A note on Indian dress. When a woman is not wearing a sari she usually has on a Punjabi. This is a very comfortable 3 piece outfit with baggy pants, a long (at least to the knees) top and a “dupatta” or scarf that is elegantly draped over the shoulders with the tails hanging down the back. I think the British developed the pajamas from this outfit. Anyway I like to wear them and simply slipped off my bra after I had made the beds and slipped between the sheets.
I woke up frequently and saw what looked like scrub desert pass by, then lush paddy fields and then again succulents like agave in another desert area and then there were trees the next time I looked. It always seemed to be very flat.
John shook me awake. “We’re there.”
Count the bags. Get my glasses. “John your glasses” Can’t find my dupatta. Wake up the Danes and he is lying on it on the top bunk. Count the bags again. Grab my bra from the little net behind the bed. Scramble off the train and stand there stunned. This lady is not a pretty sight without a bra. But we have all our bags.
There is no man standing there holding a welcoming sign with our name on it. John walks off down the platform to find him and I stand swatting the swarm of mosquitoes with my dupatta, boobs drooping to my belly.
John returns with the driver and five minutes later we are at the hotel. It is locked tight and we can’t wake the staff. I suggest phoning. It works and the door is unlocked to reveal a “bed” just inside the door where this night worker had been sleeping.
We are lead by flashlight to the lift and cram in and he pulls the gates closed. We were about 100 pounds overweight. There was no air-conditioned room available (how long ago had we made this reservation?) but we would be moved tomorrow. It is already tomorrow! Anyway we happily flop onto the bed. There is just a fitted bottom sheet and pillow. Who cares I’m tired.
The Indian penchant for blowing their horn does not cease at night.
“OH!” I left my earrings on the train. Darn!
The Muslim call to prayer reminds me that I should at least try to sleep. My light Punjabi is flapping in the gale from the fans and I thought a towel might hold it down. I retrieve the towel from the bathroom, there is only one. Without the luxury of a tumble dryer the sun dried towel is like stiff cardboard. It waited down the Punjabi just fine.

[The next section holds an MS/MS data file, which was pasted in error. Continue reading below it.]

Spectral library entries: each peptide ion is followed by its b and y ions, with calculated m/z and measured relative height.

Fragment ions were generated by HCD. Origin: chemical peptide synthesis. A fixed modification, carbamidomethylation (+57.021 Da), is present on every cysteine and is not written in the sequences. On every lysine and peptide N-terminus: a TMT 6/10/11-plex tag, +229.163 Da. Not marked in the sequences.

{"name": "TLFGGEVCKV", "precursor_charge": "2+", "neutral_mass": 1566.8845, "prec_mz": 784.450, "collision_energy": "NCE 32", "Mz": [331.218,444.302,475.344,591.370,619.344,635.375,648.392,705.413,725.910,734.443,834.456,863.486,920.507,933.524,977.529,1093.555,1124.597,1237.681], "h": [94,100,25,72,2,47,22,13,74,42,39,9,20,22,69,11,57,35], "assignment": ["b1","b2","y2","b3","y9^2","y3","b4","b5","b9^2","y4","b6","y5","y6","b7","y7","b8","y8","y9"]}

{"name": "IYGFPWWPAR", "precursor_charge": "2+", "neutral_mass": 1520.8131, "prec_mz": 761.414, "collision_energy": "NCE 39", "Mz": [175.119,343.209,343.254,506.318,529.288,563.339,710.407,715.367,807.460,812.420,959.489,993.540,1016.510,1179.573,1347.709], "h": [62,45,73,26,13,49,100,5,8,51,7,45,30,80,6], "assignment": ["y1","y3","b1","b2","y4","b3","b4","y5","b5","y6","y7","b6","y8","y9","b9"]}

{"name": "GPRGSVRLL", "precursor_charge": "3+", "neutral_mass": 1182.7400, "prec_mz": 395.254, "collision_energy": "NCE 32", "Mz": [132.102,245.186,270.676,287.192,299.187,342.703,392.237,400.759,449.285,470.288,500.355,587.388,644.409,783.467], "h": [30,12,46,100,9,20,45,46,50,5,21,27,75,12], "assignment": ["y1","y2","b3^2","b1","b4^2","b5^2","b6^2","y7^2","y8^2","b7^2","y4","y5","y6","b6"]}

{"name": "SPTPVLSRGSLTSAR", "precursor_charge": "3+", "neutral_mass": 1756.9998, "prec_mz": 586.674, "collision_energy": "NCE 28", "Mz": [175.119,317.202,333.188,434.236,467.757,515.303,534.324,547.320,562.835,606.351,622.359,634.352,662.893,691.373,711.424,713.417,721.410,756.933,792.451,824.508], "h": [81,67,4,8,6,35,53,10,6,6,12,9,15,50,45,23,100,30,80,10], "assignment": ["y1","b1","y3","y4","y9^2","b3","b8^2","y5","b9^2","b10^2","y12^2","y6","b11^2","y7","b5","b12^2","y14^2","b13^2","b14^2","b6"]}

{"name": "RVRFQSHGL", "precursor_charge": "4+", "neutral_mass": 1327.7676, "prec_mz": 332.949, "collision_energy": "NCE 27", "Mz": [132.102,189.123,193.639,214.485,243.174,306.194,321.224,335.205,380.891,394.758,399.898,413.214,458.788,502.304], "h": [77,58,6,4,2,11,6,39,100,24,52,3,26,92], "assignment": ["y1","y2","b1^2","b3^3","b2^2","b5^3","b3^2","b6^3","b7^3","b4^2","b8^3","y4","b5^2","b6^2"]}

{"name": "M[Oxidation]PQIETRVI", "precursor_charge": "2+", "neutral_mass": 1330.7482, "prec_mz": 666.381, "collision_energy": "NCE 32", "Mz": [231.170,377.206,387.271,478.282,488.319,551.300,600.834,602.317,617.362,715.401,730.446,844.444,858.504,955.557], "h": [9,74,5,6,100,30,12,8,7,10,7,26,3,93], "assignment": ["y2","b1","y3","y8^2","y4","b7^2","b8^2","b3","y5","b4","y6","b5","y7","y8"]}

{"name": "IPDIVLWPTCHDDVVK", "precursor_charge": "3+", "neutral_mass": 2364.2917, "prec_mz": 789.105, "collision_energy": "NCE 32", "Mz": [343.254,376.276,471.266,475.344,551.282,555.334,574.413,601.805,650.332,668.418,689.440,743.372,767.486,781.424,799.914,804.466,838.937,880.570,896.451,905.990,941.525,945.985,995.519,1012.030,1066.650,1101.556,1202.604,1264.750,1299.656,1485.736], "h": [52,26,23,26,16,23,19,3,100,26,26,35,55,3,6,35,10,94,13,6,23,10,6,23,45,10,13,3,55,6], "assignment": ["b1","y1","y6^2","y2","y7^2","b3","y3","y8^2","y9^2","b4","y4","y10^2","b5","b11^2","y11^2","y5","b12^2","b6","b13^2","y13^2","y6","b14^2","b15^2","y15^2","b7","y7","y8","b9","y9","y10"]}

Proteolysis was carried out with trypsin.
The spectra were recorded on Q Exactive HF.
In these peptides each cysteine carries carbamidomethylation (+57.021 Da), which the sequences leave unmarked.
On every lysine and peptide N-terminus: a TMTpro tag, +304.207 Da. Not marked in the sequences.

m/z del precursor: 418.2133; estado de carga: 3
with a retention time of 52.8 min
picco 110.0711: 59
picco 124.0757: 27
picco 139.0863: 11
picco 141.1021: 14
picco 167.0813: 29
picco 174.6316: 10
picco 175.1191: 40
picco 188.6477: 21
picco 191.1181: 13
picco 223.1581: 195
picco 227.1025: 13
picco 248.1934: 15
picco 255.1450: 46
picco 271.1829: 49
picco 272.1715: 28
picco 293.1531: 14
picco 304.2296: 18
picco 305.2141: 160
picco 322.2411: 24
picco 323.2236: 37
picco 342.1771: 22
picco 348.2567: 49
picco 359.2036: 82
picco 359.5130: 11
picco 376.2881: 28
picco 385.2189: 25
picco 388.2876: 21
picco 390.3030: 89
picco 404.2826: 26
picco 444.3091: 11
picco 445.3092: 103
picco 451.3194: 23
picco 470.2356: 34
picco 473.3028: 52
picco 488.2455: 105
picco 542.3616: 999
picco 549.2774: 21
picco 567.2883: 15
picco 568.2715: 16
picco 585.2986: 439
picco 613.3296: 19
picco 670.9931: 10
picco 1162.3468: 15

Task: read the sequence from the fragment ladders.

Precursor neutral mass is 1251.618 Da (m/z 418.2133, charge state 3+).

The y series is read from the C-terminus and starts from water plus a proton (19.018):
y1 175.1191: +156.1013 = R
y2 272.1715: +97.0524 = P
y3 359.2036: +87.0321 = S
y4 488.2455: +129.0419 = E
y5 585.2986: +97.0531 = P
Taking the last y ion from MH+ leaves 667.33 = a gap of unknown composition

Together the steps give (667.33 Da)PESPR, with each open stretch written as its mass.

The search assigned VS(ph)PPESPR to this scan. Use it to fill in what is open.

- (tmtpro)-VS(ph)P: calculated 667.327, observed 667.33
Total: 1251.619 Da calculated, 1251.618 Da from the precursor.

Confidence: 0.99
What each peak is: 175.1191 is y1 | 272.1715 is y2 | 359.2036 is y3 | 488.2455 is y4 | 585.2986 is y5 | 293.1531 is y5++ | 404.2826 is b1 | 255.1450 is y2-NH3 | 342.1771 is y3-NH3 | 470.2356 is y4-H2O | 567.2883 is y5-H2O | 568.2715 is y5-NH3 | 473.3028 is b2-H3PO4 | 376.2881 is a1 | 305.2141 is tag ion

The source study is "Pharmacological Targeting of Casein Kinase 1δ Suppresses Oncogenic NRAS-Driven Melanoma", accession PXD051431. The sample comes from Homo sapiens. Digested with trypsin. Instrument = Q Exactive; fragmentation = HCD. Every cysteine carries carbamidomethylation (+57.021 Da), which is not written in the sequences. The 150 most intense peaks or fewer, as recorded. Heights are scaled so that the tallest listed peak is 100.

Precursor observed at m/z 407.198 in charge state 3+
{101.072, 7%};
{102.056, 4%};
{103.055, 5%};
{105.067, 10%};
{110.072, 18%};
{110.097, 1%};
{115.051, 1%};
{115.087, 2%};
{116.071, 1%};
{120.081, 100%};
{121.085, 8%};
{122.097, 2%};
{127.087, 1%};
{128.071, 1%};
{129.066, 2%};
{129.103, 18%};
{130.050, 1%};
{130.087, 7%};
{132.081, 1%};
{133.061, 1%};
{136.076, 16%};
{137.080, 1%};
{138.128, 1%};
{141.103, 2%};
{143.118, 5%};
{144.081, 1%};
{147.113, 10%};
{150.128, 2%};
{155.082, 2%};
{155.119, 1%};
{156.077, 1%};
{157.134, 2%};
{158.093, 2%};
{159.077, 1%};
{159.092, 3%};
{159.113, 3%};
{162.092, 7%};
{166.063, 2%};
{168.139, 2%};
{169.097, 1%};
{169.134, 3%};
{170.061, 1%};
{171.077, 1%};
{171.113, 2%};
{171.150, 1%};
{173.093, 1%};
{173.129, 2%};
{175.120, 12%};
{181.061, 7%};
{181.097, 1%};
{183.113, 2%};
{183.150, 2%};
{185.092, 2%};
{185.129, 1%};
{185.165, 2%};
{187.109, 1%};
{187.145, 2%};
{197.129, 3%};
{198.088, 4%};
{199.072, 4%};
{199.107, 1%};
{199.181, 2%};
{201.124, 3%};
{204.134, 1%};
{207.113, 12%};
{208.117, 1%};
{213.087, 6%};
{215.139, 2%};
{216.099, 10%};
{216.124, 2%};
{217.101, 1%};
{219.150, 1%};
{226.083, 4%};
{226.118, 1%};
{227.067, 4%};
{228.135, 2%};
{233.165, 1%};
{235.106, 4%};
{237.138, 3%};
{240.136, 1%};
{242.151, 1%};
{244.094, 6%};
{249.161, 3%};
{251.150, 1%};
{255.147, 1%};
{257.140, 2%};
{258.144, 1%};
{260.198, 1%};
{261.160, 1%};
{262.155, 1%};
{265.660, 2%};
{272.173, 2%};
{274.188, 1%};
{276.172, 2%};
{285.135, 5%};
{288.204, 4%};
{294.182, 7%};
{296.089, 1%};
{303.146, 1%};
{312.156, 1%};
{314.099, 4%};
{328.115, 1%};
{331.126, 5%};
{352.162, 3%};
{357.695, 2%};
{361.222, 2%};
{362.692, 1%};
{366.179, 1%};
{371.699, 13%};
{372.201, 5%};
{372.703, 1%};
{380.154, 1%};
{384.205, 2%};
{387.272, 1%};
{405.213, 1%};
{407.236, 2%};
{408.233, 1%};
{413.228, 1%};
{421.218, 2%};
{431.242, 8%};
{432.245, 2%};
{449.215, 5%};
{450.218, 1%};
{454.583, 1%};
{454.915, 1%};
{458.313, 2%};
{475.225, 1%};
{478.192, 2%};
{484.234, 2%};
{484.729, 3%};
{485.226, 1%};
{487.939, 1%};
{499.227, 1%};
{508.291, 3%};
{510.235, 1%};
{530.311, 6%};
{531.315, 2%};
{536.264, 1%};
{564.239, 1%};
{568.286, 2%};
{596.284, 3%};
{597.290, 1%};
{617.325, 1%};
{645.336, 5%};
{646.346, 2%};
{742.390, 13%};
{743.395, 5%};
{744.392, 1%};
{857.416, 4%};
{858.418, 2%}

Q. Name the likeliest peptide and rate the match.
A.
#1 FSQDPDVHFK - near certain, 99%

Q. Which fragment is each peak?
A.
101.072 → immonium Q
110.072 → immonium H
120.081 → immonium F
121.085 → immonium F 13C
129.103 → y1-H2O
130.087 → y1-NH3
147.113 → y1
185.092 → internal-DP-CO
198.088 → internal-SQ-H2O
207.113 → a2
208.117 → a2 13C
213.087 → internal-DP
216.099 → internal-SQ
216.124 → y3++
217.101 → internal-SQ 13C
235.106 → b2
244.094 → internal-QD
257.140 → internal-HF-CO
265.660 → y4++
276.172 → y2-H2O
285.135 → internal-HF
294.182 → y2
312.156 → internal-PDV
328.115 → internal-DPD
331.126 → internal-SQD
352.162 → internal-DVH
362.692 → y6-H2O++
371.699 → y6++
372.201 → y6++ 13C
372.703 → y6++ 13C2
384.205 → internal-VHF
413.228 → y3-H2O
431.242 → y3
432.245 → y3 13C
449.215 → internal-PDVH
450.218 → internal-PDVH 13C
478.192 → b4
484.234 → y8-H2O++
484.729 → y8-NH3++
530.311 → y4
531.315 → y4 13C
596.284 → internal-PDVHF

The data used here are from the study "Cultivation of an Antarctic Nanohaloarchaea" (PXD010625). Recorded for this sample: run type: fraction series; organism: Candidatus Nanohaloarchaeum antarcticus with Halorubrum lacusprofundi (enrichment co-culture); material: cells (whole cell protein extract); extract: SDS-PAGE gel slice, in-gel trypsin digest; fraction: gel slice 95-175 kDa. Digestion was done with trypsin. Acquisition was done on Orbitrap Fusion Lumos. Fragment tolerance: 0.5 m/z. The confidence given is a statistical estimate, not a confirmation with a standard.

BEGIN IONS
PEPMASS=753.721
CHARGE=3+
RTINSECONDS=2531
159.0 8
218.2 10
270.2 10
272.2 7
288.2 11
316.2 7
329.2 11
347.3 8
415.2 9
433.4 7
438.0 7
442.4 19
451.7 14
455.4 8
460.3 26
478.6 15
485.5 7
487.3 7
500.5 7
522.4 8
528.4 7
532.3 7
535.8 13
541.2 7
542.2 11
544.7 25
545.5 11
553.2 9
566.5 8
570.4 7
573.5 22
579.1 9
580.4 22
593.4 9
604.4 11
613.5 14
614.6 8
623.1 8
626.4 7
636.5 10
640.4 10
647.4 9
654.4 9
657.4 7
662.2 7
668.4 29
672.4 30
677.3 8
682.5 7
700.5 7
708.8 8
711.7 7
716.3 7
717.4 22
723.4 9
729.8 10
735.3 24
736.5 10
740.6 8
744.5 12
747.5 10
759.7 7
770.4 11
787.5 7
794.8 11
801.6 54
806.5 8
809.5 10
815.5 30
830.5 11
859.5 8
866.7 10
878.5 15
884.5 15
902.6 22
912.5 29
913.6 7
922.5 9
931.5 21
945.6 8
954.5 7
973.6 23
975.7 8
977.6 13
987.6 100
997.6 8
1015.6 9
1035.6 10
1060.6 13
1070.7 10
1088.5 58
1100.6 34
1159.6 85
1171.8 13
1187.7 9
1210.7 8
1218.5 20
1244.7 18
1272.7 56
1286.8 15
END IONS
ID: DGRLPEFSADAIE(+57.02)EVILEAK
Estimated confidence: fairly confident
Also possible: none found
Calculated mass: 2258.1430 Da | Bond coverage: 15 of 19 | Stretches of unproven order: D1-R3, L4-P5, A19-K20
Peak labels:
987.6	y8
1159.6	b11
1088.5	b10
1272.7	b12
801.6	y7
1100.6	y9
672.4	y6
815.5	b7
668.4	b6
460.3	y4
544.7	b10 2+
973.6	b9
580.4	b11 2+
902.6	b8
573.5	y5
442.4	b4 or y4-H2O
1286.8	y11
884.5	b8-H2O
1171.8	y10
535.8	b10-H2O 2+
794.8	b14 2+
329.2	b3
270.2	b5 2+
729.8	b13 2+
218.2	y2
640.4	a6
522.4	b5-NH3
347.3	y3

I gave up trying to sleep at 8:00 and took a shower. There seems to be no need for shower curtains in this part of the world so the water splashes freely over the floor and commode. Time to do some writing but I was interrupted by the sound of drums and I looked out to see an elephant strolling down the street with a great flowery sign held up behind his head.
I call to John who comes dripping from the shower to peek naked from behind the curtains. As they pass between the overhead cables they lower the decoration.
It seemed like a brand new day. We were showed and refreshed. It was a chore to get t breakfast. An Indian meal would take 10 minutes but scrambled eggs, toast and coffee would take half an hour. We went for the Indian meal as the festivities were scheduled to start at 10:00. Then we were informed they start at 10:30 so we would have time to eat.
We took one of the little “motors” (three-wheeled scooters) about a mile towards the temple before the police manned roadblock and walked the rest of the way. The crowds became increasingly dense. All happy families brilliantly clad, groups of men and women all heading in our direction.
First we went under a temporary structure like a fifty foot temple built from wood the whole purpose of which was to hold lights for the evening and would be dismantled tomorrow.
There were 3 matching ones at the other two roads that formed the T junction where the real temple sat.